Wednesday, April 28, 2010

Olive Kitteridge

Strout, Elizabeth. Olive Kitteridge. New York: Random House, 2008.

Plot Summary
This book is a collection of short stories pressed into a novel. Each story could be read separately, but they follow members of one community so they are intertwined. Olive Kitteridge, the title's namesake, makes appearances in almost all of the stories in some way.

My Thoughts
I really don't have much to say about this book. It wasn't bad, but it's not a book that really touched me (or perhaps I'm still thinking about it to figure out how it touches me). I liked that you could read each story on its own, but the common denominator was Olive strung throughout the narrative.

Strout's writing style is not complex, but she does include descriptions of events or people that create an absolute picture of the character or situation. For example, the piano player Angie is described as having "hungry hands" for the keyboard (Strout 51). Strout offers the life philosophy that "People mostly did not know enough when they were living life that they were living it" (162).

As I read, I wondered what my story would read like if other people were telling it, like Olive's story is told.

Tuesday, April 13, 2010

The Shack

Young, Wm. Paul. The Shack. Newbury Park, CA: Windblown, 2007.

Plot Summary
Mack Phillips has endured the most horrible thing a parent could: the murder of his child. Four years after the murder, he receives a note to revisit the shack where he daughter was murdered. What he finds there changes his life forever.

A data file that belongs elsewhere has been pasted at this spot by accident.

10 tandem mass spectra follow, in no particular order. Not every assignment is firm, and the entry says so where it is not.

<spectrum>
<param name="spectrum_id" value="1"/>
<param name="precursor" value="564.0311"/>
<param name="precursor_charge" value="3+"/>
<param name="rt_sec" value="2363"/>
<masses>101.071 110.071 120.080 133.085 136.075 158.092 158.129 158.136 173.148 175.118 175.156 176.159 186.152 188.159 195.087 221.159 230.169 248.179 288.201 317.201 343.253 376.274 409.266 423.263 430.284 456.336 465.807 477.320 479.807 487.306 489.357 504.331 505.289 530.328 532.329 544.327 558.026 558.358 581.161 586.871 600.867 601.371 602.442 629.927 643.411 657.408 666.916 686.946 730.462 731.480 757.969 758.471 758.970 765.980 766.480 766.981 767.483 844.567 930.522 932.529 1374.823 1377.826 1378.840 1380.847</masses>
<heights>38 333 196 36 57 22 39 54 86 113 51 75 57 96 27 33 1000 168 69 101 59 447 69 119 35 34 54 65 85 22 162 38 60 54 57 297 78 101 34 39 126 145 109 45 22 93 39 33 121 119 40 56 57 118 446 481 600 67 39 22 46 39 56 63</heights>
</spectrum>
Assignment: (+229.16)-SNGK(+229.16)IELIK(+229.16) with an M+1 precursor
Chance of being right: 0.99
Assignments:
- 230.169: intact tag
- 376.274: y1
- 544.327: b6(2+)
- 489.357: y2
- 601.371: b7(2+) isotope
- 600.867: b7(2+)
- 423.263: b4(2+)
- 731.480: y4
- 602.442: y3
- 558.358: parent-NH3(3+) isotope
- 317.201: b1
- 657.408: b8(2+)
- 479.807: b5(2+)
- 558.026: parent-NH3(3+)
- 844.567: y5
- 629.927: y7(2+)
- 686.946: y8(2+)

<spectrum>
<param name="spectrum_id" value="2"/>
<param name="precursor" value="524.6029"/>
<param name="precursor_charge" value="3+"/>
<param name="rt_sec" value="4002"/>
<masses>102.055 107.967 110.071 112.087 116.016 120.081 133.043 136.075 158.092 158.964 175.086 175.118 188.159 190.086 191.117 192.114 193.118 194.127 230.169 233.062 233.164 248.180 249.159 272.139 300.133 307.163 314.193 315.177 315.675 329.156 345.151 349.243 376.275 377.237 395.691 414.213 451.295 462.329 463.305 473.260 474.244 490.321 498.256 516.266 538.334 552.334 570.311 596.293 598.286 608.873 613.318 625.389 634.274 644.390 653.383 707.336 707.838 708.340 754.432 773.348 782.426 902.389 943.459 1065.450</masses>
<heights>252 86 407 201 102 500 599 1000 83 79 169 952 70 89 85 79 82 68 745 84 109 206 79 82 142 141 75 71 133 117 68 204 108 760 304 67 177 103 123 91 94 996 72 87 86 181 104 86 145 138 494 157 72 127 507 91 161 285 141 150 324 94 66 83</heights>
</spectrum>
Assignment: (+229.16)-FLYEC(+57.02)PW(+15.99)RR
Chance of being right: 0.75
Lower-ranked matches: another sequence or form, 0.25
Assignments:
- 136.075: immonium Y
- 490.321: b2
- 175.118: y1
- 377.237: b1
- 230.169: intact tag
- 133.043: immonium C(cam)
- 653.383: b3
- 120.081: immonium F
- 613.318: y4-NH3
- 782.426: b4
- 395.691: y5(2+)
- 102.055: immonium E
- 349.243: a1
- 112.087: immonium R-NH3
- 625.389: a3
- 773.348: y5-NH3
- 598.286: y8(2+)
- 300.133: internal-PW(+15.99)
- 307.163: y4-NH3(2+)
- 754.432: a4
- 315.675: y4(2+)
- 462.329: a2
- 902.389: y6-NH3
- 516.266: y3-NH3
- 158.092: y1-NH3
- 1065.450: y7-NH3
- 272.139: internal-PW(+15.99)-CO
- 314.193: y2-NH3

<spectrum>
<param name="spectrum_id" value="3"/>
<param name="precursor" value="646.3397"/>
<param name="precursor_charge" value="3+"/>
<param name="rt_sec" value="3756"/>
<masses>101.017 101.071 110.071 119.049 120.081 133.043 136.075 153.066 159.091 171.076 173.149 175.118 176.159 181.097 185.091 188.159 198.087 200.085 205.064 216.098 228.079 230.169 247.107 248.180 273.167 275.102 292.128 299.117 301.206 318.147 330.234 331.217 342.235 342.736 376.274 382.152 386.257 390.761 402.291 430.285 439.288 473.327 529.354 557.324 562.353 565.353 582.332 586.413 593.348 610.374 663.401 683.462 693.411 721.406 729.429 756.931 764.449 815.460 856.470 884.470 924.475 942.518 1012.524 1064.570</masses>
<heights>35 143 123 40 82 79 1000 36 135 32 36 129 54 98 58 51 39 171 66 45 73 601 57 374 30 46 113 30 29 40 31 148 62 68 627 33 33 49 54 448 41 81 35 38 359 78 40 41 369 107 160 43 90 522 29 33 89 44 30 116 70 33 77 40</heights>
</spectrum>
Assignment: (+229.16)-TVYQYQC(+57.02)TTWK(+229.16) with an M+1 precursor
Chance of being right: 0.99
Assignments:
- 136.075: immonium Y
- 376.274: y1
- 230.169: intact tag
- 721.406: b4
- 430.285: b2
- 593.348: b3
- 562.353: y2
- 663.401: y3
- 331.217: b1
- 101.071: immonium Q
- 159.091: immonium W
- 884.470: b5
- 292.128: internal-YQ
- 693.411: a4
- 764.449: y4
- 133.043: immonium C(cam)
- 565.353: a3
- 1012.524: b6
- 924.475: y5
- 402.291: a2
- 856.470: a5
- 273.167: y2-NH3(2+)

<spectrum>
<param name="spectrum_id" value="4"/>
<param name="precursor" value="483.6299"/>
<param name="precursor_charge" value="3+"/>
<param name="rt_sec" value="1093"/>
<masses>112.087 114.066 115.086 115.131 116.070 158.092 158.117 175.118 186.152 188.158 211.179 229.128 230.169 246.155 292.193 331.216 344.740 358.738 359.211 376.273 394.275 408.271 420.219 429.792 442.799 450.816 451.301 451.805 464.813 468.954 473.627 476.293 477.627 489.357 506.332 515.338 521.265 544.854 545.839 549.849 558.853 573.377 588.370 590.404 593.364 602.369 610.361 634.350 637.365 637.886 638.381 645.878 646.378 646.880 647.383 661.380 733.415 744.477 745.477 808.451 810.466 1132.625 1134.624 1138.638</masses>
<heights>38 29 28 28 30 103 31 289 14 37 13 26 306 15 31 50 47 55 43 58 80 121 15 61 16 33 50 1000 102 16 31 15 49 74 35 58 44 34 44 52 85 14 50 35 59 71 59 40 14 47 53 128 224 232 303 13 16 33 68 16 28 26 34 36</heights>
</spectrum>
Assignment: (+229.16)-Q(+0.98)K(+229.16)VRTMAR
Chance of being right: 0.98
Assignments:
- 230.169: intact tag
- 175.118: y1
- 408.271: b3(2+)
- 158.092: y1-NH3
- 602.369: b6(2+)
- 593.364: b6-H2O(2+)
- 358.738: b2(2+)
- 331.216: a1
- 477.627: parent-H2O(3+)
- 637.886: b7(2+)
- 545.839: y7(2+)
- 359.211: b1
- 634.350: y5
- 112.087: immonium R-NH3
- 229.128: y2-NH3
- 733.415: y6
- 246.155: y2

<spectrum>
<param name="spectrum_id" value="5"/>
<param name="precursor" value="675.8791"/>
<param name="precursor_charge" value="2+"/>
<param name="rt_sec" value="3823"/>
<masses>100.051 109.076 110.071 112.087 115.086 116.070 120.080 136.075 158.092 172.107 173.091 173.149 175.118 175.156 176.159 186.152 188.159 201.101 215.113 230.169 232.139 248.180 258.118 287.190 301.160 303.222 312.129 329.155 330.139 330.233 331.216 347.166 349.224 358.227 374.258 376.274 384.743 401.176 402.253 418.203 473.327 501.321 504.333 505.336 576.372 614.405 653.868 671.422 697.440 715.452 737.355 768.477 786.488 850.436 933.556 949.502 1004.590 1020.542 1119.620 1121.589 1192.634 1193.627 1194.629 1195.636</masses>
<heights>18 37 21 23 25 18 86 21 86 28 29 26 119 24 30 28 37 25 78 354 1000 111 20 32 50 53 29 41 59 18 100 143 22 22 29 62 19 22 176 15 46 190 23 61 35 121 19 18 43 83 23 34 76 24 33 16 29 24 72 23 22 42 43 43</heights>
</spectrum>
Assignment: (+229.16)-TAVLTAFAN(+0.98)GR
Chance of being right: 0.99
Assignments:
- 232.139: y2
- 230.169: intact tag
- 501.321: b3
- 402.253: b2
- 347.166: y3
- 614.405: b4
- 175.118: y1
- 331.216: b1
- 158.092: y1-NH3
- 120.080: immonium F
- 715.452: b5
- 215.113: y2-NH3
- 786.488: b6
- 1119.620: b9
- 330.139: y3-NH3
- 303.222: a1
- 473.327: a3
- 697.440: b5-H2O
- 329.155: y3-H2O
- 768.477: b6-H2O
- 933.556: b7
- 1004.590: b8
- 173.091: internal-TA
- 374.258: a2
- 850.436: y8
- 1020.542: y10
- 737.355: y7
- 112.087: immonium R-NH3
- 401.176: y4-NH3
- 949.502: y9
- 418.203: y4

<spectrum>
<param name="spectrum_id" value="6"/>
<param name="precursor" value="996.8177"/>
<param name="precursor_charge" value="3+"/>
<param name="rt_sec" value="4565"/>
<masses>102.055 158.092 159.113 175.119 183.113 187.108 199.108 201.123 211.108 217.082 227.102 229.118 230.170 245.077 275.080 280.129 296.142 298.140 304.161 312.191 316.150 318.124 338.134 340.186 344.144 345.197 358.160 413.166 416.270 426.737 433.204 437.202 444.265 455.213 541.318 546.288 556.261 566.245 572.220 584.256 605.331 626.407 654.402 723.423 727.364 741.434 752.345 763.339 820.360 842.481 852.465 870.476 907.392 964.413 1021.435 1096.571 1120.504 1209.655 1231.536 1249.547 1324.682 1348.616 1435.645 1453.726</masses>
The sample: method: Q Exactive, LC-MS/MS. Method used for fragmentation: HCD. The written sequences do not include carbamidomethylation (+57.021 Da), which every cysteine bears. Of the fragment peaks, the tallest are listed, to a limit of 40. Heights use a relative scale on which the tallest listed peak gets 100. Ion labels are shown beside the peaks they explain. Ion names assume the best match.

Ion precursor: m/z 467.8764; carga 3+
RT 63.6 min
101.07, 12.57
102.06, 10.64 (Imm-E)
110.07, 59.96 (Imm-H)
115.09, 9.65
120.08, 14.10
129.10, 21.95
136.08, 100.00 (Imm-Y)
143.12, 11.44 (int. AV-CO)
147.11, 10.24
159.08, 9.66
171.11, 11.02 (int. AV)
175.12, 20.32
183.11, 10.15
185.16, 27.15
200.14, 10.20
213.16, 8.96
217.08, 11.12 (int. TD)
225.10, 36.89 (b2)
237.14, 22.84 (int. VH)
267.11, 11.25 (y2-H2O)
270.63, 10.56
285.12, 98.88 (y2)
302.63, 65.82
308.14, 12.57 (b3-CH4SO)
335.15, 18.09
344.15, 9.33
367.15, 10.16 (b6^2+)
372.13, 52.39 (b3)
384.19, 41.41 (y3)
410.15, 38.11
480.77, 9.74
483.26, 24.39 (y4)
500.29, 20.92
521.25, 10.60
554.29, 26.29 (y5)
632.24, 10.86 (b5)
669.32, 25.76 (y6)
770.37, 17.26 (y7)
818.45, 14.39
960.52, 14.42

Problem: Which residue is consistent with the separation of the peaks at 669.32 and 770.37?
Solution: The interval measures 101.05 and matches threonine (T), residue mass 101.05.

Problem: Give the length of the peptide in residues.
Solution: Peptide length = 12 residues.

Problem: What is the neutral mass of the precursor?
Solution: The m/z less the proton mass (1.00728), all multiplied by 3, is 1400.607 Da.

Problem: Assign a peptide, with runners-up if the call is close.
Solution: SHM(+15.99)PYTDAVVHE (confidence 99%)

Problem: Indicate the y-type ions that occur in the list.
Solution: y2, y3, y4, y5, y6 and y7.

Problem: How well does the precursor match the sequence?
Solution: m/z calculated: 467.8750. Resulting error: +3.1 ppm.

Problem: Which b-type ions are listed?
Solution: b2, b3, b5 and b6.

My Thoughts
I appreciate Wm. Paul Young's story. There are questions that he raises and ideas that I've wondered about concerning my faith, and he offers suggestions to the answers. When I began reading the book, I was just into the story. Then I started feeling like certain passages were speaking to me. While reading this book, I watched a movie entitled Amish Grace which seemed to reinforce the idea that Young provides in the book. Another incident happened (a friend providing comforting words to another friend), and I felt like it was The Shack's message coming through again.

I noted some page numbers and put asterisks in my book when I felt God speaking to me or when I thought, "Wow! I need to read this/know this/see this again!" I'm just going to list the page numbers and let the book speak for itself. I don't want to ruin Mack's journey for someone reading the book. 143-144, 147, 150, 165, 173, 175, 176, 180, 183, 193, 199, 206, 207, 209, 225, 226.

This book has become a part of me, like many books do, but this one seems more special. I hope that I can carry out what I learned from Mack's weekend at The Shack.